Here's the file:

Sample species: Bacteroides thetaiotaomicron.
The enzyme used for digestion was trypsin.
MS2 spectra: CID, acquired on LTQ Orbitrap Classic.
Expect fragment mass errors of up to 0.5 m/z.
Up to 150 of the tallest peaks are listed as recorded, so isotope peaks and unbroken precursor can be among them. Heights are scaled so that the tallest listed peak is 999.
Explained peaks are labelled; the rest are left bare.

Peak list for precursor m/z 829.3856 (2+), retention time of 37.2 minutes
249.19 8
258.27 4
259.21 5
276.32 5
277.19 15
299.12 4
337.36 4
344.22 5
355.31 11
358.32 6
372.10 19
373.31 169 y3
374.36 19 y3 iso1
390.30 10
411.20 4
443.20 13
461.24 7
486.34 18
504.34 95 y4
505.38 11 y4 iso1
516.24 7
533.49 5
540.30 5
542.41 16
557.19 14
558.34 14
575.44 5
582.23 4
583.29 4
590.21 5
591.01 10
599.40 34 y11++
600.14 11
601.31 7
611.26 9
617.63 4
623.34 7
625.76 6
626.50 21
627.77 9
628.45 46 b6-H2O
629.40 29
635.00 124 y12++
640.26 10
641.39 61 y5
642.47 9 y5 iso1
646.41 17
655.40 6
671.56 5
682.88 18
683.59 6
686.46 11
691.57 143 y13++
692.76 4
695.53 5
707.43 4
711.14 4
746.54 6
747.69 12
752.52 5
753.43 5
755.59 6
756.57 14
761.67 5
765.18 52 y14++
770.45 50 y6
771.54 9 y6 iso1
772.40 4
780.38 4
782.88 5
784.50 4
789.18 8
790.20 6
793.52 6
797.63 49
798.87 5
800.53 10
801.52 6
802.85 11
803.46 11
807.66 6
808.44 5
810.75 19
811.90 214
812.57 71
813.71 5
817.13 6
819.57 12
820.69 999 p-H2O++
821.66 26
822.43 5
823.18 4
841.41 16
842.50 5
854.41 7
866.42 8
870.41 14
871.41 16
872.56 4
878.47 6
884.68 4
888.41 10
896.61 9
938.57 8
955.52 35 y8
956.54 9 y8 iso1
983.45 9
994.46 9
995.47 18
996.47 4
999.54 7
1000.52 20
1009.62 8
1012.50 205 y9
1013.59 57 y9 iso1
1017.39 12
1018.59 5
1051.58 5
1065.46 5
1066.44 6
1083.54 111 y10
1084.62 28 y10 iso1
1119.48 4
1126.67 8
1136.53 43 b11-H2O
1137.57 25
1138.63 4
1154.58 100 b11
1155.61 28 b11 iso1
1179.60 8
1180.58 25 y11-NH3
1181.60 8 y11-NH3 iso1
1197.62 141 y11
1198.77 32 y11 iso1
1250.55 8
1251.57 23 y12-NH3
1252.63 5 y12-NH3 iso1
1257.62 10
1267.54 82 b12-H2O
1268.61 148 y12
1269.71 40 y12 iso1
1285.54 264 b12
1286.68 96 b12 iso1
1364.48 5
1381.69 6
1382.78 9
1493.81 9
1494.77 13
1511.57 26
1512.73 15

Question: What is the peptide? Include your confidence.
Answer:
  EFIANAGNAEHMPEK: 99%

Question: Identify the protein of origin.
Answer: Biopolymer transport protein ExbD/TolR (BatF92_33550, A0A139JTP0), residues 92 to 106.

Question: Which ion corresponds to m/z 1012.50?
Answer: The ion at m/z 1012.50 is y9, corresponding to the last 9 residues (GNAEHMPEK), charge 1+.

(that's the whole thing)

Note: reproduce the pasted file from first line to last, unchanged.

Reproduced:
Sample species: Bacteroides thetaiotaomicron.
The enzyme used for digestion was trypsin.
MS2 spectra: CID, acquired on LTQ Orbitrap Classic.
Expect fragment mass errors of up to 0.5 m/z.
Up to 150 of the tallest peaks are listed as recorded, so isotope peaks and unbroken precursor can be among them. Heights are scaled so that the tallest listed peak is 999.
Explained peaks are labelled; the rest are left bare.

Peak list for precursor m/z 829.3856 (2+), retention time of 37.2 minutes
249.19 8
258.27 4
259.21 5
276.32 5
277.19 15
299.12 4
337.36 4
344.22 5
355.31 11
358.32 6
372.10 19
373.31 169 y3
374.36 19 y3 iso1
390.30 10
411.20 4
443.20 13
461.24 7
486.34 18
504.34 95 y4
505.38 11 y4 iso1
516.24 7
533.49 5
540.30 5
542.41 16
557.19 14
558.34 14
575.44 5
582.23 4
583.29 4
590.21 5
591.01 10
599.40 34 y11++
600.14 11
601.31 7
611.26 9
617.63 4
623.34 7
625.76 6
626.50 21
627.77 9
628.45 46 b6-H2O
629.40 29
635.00 124 y12++
640.26 10
641.39 61 y5
642.47 9 y5 iso1
646.41 17
655.40 6
671.56 5
682.88 18
683.59 6
686.46 11
691.57 143 y13++
692.76 4
695.53 5
707.43 4
711.14 4
746.54 6
747.69 12
752.52 5
753.43 5
755.59 6
756.57 14
761.67 5
765.18 52 y14++
770.45 50 y6
771.54 9 y6 iso1
772.40 4
780.38 4
782.88 5
784.50 4
789.18 8
790.20 6
793.52 6
797.63 49
798.87 5
800.53 10
801.52 6
802.85 11
803.46 11
807.66 6
808.44 5
810.75 19
811.90 214
812.57 71
813.71 5
817.13 6
819.57 12
820.69 999 p-H2O++
821.66 26
822.43 5
823.18 4
841.41 16
842.50 5
854.41 7
866.42 8
870.41 14
871.41 16
872.56 4
878.47 6
884.68 4
888.41 10
896.61 9
938.57 8
955.52 35 y8
956.54 9 y8 iso1
983.45 9
994.46 9
995.47 18
996.47 4
999.54 7
1000.52 20
1009.62 8
1012.50 205 y9
1013.59 57 y9 iso1
1017.39 12
1018.59 5
1051.58 5
1065.46 5
1066.44 6
1083.54 111 y10
1084.62 28 y10 iso1
1119.48 4
1126.67 8
1136.53 43 b11-H2O
1137.57 25
1138.63 4
1154.58 100 b11
1155.61 28 b11 iso1
1179.60 8
1180.58 25 y11-NH3
1181.60 8 y11-NH3 iso1
1197.62 141 y11
1198.77 32 y11 iso1
1250.55 8
1251.57 23 y12-NH3
1252.63 5 y12-NH3 iso1
1257.62 10
1267.54 82 b12-H2O
1268.61 148 y12
1269.71 40 y12 iso1
1285.54 264 b12
1286.68 96 b12 iso1
1364.48 5
1381.69 6
1382.78 9
1493.81 9
1494.77 13
1511.57 26
1512.73 15

Question: What is the peptide? Include your confidence.
Answer:
  EFIANAGNAEHMPEK: 99%

Question: Identify the protein of origin.
Answer: Biopolymer transport protein ExbD/TolR (BatF92_33550, A0A139JTP0), residues 92 to 106.

Question: Which ion corresponds to m/z 1012.50?
Answer: The ion at m/z 1012.50 is y9, corresponding to the last 9 residues (GNAEHMPEK), charge 1+.